The city government of Manila on Tuesday started its coronavirus disease 2019 (Covid-19) vaccination simulation as part of the Manila Vaccination Plan (MVP) program.
“We want to achieve, to practice, together with our Manila Health Department (MHD), hospital directors, and medical front-liners, to see the possible scenarios that may slow down the process and avoid mishandling of the vaccines,” Mayor Francisco ‘Isko Moreno’ Domagoso said in a mix of English and Filipino during the simulation program at the Palma Hall of the Universidad de Manila (UdM).
He said the city government decided to conduct a “mock vaccination” while waiting for the arrival of vaccines.
Domagoso said the simulation showed that the vaccination process itself may last from five to six minutes if the patient has already pre-registered through the website manilacovid19.com.
For walk-in or unregistered individuals, he said there may be an additional five minutes on top of the six minutes.
Domagoso, however, clarified that the said time does not include the individual’s schedule for queuing.
After receiving the vaccine, the patient will be asked to stay at a holding area for about 30 minutes to 1 hour under observation for any adverse reaction.
MHD Officer Dr. Arnold ‘Poks’ Pangan laid out the steps for the process.
If patients are pre-registered, they will be checked of vital signs and undergo screening verification before receiving the shot.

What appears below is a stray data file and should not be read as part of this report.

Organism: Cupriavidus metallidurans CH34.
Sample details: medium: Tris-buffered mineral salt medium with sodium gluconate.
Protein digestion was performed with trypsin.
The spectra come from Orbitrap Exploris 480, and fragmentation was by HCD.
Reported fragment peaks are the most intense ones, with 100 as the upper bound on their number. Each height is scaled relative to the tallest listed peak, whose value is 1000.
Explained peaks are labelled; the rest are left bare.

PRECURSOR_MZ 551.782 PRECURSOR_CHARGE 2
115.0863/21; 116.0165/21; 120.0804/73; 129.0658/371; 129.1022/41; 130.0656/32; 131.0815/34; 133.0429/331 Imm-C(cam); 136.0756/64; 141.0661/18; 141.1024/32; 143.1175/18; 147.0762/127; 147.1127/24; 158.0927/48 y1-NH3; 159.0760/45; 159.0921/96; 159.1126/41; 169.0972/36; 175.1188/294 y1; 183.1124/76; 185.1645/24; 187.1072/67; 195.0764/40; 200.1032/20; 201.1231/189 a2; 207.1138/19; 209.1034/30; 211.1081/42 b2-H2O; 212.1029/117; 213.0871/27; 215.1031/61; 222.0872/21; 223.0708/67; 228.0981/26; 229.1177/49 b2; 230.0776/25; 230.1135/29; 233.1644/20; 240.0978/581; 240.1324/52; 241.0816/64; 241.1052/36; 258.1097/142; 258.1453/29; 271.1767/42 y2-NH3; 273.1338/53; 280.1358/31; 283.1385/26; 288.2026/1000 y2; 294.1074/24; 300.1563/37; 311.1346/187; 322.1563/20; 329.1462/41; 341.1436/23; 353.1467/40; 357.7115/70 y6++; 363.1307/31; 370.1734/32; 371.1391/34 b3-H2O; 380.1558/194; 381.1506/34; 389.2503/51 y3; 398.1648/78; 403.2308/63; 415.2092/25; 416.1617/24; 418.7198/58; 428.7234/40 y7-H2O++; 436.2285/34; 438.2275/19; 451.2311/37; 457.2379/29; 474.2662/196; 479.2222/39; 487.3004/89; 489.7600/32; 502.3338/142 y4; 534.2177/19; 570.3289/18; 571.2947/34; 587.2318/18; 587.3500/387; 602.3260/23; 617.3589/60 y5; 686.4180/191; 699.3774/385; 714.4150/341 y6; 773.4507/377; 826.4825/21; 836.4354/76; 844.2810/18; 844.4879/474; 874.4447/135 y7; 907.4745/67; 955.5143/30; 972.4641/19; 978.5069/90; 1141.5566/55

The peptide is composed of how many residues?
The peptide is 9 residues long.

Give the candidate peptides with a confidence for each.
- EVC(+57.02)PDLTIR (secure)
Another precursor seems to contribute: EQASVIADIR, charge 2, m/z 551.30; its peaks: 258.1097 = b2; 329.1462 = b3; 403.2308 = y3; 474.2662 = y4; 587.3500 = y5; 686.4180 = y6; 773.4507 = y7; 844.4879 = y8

If the patients will go as walk-in, they will be checked for vital signs and fill out registration forms before screening and verification.
After the vaccination, the person’s data will be found in an ID indicating the name of the person who administered the vaccine, the vaccine’s lot number, its brand, and the date it was given.
The said ID, Domagoso said, will be the person’s proof that he is already vaccinated against Covid-19, which he may present when he reports back to work or when traveling.
Domagoso also emphasized the importance of being honest and tell medical professionals about their true health status.
Meanwhile, he added that the simulation activity at the UdM is only the first of many simulations that will be done by the city government.
“While we are waiting for the vaccines in the City of Manila, gusto namin malaman paano siya ide-deploy in a small group. Ang susunod naman dito (we want to know how they will be deployed in a small group. After this), we will have another deployment in a larger scale,” Domagoso said.
He added that the simulation would also serve as a “stress test” for the local government’s technological tools and for the medical personnel to determine how they can make the vaccine process more efficient on both pre-registered and non-registered patients.
Domagoso said city government already received the nine Covid-19 refrigeration units that it has purchased from Germany.
He said three more will be delivered in the coming days.
The refrigeration units arrived at the Sta. Ana Hospital, where the Manila Covid-19 vaccine storage facility is being built.
The hospital received five Haier HYC-390 refrigeration units which can store vaccine doses from AstraZeneca and Sinovac.
Four other biomedical freezers that can store Johnson&Johnson and Moderna vaccine vials were delivered to Sta. Ana hospital.
Domagoso said the -86 degrees Celsius ultra-low temperature (ULT) freezers from Haier that can store Pfizer vaccine vials are set to arrive in the coming days.
The units are also equipped with an uninterruptible power supply (UPS) to ensure the integrity of the vaccines.
Meanwhile, 50 transport coolers are also expected to be delivered that will be used for the city government’s vaccination operations. (PNA)